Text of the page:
Wal-Mart Shines in Canada

Unlike Fortune’s 2007 list of the 100 best employers in the United States, the list of the 50 best companies in Canada includes Wal-Mart as a best employer.

In fact, this is the fifth time in six years that the company has been identified as one of Canada’s best employers.

For example, the list cites Wal-Mart Canada’s “Tell Mario” program, designed to allow any associate to communicate ideas to Wal-Mart Canada’s president and CEO Mario Pilozzi.

So far, the company says the program has generated nearly 1,000 tangible suggestions to improve the business.

In addition, senior executives conducted a cross-country tour of “listening sessions” with in-store associates to gain direct feedback for enhancement and improvement of in-store roles.

The company has created more than 55,000 new jobs since it was established in Canada in 1996.

Women hold more than 30% of Wal-Mart Canada‘s senior executive roles. Wal-Mart Canada’s chief operating officer and the heads of human resources, IT, financial services, audit, Eastern-Canada operations, home and seasonal merchandise, logistics, and supply-chain management are all women.

Women hold 15% of Wal-Mart’s senior executive roles in the United States.

Of the 27 executive-level positions in the United States, women lead four divisions:

  • Claire A. Watts serves as executive vice president of product development, apparel and home merchandising, responsible for apparel, shoes, jewelry, and home furnishing merchandise programs.
  • Linda M. Dillman serves as executive vice president, risk management, benefits, and sustainability, a role that oversees the company’s health and wellness efforts.
  • Patricia A. Curran serves as executive vice president, store operations, responsible for operations of the retailer’s more than 3,800 U.S. stores.
  • M. Susan Chambers, executive vice president, people division, responsible for training, recruiting, succession planning, HR technology, diversity, and regulatory issues.

(Also, on the company’s 14-person board of directors in the United States, three are women.)

Kory Lundberg, a Wal-Mart spokesperson, did not provide material or comments for this article, instead suggesting that corporate statistics “can be found at walmartfacts.com.”

While Wal-Mart in the United States did not make the Fortune list for 2007, it has made the list in other years (the company was number 94 on the list for 2002; number 80 on the list for 2001; and number 66 on the list for 1999).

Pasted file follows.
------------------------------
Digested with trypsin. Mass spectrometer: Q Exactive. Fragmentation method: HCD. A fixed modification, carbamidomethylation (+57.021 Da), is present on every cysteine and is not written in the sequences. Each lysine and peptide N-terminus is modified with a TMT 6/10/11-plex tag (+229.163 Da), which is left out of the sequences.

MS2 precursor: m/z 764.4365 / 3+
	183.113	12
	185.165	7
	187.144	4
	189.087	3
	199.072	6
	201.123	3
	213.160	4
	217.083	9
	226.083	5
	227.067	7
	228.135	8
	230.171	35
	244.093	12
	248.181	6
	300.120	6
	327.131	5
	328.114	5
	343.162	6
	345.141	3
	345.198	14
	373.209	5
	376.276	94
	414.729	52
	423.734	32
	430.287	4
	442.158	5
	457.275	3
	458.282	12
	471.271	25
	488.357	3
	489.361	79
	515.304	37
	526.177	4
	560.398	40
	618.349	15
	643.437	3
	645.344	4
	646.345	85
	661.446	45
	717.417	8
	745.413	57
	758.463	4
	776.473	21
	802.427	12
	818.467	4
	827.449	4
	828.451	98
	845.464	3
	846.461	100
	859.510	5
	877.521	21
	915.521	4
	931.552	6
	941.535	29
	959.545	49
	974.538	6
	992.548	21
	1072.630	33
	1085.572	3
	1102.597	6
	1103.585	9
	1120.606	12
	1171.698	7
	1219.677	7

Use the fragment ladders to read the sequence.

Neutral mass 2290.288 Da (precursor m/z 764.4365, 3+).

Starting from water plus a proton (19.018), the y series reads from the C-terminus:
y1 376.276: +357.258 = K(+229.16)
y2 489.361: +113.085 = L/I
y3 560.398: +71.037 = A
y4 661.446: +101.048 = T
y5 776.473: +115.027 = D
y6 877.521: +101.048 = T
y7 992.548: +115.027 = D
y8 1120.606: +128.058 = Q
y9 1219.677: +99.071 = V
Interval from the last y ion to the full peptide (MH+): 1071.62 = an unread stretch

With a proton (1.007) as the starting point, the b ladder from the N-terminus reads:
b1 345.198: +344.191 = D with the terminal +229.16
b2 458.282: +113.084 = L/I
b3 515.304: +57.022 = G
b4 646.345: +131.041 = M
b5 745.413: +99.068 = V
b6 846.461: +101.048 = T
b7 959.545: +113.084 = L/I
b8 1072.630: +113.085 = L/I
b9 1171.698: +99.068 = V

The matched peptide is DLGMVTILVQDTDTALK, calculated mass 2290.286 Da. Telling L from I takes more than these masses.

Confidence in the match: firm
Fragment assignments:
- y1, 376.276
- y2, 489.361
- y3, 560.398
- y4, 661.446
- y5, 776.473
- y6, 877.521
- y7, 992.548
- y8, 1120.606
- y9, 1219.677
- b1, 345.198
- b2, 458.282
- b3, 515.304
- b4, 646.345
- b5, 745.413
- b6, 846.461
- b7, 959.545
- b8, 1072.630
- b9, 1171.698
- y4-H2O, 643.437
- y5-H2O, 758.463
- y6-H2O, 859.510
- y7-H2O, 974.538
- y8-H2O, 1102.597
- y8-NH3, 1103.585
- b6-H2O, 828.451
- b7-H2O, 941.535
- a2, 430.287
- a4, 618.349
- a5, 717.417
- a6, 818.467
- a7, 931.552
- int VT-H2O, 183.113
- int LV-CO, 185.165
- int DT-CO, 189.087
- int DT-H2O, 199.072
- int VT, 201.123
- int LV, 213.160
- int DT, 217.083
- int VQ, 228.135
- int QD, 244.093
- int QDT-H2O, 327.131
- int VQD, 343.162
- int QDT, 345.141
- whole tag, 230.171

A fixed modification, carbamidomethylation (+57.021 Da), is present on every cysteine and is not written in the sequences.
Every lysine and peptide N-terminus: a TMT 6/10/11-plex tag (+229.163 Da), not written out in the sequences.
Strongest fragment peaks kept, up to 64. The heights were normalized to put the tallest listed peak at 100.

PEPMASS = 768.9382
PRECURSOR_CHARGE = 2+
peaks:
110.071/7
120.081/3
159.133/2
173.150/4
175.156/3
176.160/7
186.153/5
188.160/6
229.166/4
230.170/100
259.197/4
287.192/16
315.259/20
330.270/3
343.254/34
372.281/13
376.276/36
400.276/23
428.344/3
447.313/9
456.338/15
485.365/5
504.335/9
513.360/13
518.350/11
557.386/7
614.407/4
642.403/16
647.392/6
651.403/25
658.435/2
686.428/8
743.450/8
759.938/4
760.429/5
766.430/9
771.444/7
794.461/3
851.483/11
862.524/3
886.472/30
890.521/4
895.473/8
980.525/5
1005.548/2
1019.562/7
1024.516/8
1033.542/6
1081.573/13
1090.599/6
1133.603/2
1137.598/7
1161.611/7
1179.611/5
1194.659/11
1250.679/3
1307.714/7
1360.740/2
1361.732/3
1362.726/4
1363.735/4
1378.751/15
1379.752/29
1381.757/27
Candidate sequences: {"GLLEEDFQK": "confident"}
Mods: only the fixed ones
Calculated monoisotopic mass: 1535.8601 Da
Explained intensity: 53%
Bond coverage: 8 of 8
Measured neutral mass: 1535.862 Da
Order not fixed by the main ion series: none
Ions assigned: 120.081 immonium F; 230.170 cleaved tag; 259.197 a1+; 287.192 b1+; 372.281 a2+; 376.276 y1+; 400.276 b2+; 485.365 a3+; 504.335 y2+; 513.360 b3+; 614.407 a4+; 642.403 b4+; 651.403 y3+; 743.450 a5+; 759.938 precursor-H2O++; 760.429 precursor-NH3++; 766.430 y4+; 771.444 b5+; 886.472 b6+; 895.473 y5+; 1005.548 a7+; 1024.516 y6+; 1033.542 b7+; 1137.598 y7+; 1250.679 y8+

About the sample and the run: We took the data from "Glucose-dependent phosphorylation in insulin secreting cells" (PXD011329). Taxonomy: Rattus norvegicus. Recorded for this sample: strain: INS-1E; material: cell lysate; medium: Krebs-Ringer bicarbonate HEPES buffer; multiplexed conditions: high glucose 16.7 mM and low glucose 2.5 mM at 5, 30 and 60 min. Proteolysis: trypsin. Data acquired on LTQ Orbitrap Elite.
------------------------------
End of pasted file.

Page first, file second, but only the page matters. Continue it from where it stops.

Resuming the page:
“However, the company is precipitously a far worse employer over the years,” says Chris Kofinis, communications director at the grassroots organization Wakeup Walmart.

He says one fundamental difference is that Canada operates with different “provincial and federal laws, so there are certain things they cannot do there. Here, they exploit weaknesses in the law.”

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The Washington, D.C.-based organization says some Wal-Mart employees lament the company’s current attendance policy, which puts a strain on workers who have to leave suddenly to tend to emergency family issues.

However, Wal-Mart has agreed to make minor changes to its company-wide attendance policy after hearing feedback from workers and others involved with Wakeup Walmart.

Now, the organization says it plans to push for Wal-Mart to reverse other decisions like salary caps, open availability scheduling, healthcare, and shifting employees to part-time schedules.

“Over the last year, they have decided to shift thousands of jobs — 20%, in fact — from full time to part time. The disparity of pay is large, and eligibility for healthcare is slim. The reality is that the “catastrophic” high-deductible plan is not working. How is someone who is a part-time worker supposed to afford a $3,000 deductible?”

He says this is “another attempt to push out people who have children, and another attempt at pushing full-time workers out,” says Kofinis.

Consumers care about “values” as much as they do value, he says, and public perception counts.

For Wal-Mart to make Fortune‘s list again, “the company needs to step back and realize that the more you mistreat your workers and exploit them needlessly, the more it impacts your bottom line,” says Kofinis.

“The last two years have been two of the worst years for Wal-Mart,” he says. “December 2006 was the worst holiday season on record. And November 2006 showed a huge decline in rate of same-store sales growth.”

“After Sam Walton passed, his legacy was increasingly a distant memory. Whereas Sam Walton valued people and employees as a key part of the company — and I am not saying he was perfect — he was more determined to make the employees part of the team. The current executive team views employees as a commodity,” he adds.

Elaine Rigoli has nearly 15 years of experience managing content and community for various B2B and consumer websites. Elaine has written thousands of business and technology articles and has been quoted in The Wall Street Journal and eWeek, among other publications.


1 Comment on “Wal-Mart Shines in Canada

  1. This was an interesting and well balanced article regarding the differences between how WalMart is operated in Canada vs. in the United States. There is a great documentary, “Wal-Mart: The High Cost of Low Price”, that documents the horrific practices within the areas of personnel, the environment, and production of low cost items overseas. It’s an eye opening presentation for not only the negative impact WalMart has in the US but worldwide.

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